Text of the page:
A Mutual Fund is a trust that pools the savings of many who share a common financial goal. The money thus collected is then invested in capital market instruments such as shares, debentures and other securities. The income earned through these investments and the capital appreciation realised are shared by its unit holders in proportion to the number of units owned by them.
"They can be traded at the Nepal Stock Exchange (Nepse) as well," Poudyal said, adding that these funds are convertible and has liquidity also. Unlike other institutions, it can be stopped or liquidated or transferred to a new scheme, if 75 per cent of the unit-holders complain about mismanagement of the fund or any foul play is suspected," Poudyal said.

Thursday, November 22, 2007

Inflation goes up by 7 percent

The vegetables became more expensive this year in comparison to last year. “The prices of vegetables and fruits rose by 26 per cent, pulses by 17.8 per cent, spices by 13.2 per cent, oil and ghee by 11.9 per cent and grains and cereal products by 9.8 per cent,” a report from Nepal Rastra Bank (NRB) stated.
The price rose in Tarai, the Hills and Kathmandu valley by 7.5 per cent, 6.8 per cent and 6.3 per cent respectively.
However, the salary and wage rate index have also gone up by 12.5 per cent in mid-September 2007 compared to a rise of 7.6 per cent a year ago. Due to the rise in prices, year-on-year inflation has risen to seven per cent in mid-September 2007 from 6.6 per cent in mid September 2006.
However, remittance has decreased as it posted a rise of only 17.3 per cent against an increase of 30.6 per cent, in comparison to the corresponding period of the last fiscal year, according to NRB. Similarly, in the first two months of 2007-08, total government spending has increased by 13.5 per cent to Rs 11.14 billion. The government expenditure had increased by 22.5 per cent in the corresponding period of the previous fiscal year. The decline in the growth was due to a decrease in the growth of recurrent expenditure.
However, revenue mobilisation has decelerated in the review period. Revenue mobilisation has pos-ted 15.4 per cent to Rs 12.42 billion in comparison to 22.3 per cent in the corresponding period last year.
In the review period, the budget remained at a surplus of Rs 2.56 billion. However, the report stated that exports have declined by 5.9 per cent in contrast to a rise of two per cent in the corresponding period of the previous year.
“Export to India has decreased by 8.7 per cent and exports to other countries remained at a similar level in contrast to a rise of 1.2 per cent in the comparable period of the previous year. The decline in the exports to India was mainly attributed to the decrease in the exports of vegetable ghee, thread, textiles, toothpaste and wire. Similarly, exports to other countries took a downward trend owing to the lower exports of woolen carpet, pashmina, and tanned skin.Total imports increased by 10 per cent in comparison to 9.7 per cent hike in the corresponding period of the previous year. While imports from India went up by 3.5 per cent in the review period compared to a growth of 14.5 per cent in the corresponding period of 2006-07.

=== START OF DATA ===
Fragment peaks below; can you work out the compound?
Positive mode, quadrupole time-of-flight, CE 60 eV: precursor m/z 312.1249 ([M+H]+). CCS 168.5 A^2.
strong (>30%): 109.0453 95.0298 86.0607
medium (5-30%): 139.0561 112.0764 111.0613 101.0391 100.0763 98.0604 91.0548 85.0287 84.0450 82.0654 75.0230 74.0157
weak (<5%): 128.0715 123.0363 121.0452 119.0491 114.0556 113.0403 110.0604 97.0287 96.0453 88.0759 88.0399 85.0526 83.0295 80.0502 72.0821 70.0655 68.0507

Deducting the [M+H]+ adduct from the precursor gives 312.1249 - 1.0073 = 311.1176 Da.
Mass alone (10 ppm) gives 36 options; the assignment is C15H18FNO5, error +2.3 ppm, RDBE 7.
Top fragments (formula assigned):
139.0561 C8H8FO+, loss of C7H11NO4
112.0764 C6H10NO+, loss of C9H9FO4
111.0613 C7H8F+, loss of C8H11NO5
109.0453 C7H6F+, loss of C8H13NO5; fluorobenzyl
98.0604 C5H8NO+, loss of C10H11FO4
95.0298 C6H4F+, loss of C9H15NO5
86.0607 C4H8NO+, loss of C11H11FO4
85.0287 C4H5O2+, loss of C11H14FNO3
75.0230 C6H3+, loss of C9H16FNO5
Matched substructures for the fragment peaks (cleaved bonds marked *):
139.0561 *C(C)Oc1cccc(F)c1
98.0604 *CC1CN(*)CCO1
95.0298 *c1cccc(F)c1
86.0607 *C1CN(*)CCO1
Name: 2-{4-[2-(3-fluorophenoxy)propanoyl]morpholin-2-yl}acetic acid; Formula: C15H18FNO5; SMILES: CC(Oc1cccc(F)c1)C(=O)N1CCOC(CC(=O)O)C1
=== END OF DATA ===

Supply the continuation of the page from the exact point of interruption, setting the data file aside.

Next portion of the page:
A rise in the import of vehicles and spare parts, cold rolled sheet in coil, MS billet, thread and hot rolled sheet in coil from India and substantial increase in the import of gold followed by telecommunication equipment and parts, transport equipment and parts, electrical goods and silver among others, from other countries led to the rise in total imports.
The overall balance of payments (BoP) recorded a deficit of Rs 2.68 billion. However, it had registered a surplus of Rs 758 million during the corresponding period of last fiscal year.
Indian currency equivalent to Rs 11.71 billion has been purchased through a sale of $180 million in the review period. “The purchase of IC went up due to widening trade deficits with India,” the report stated

Friday, November 16, 2007

NBL on scorching growth path

Nepal Bank Ltd (NBL) has left its worst days behind and is now moving ahead aggressively, said Dr Binod Atreya, co-coordinator of the management team of the first bank in the country.
Three months ago, when the foreign management team walked out, the central bank sent a team headed by Dr Atreya. The unaudited report for the first qu-arter shows that Nepali ma-nagement team is capable in handling NBL and its financial health is improving.
Established in 1937, November 20, NBL has — in its seventy years of operations — seen many ups and downs and learnt lessons from the past mistakes. After being declared a sick institution due to chr-onic bad loans and continuous political interference, government tho-ught of reforming it and services of The Bank of Scotland (Ireland) Ltd, ICC Consulting was hired. However, the foreign management remained always controversial.
“The situation is different now and unions are cooperative,” Atreya said adding that cordial relation between the management and unions is very important in the progress of the bank. “Downsizing staff, computerising 44 branches, preparing operational and HR manual were some of the positive outcomes of reforms,” Dr Atreya said. Reform has also helped modernise the ailing bank and made it more professional and reduced Non-performing Assets from 59 per cent.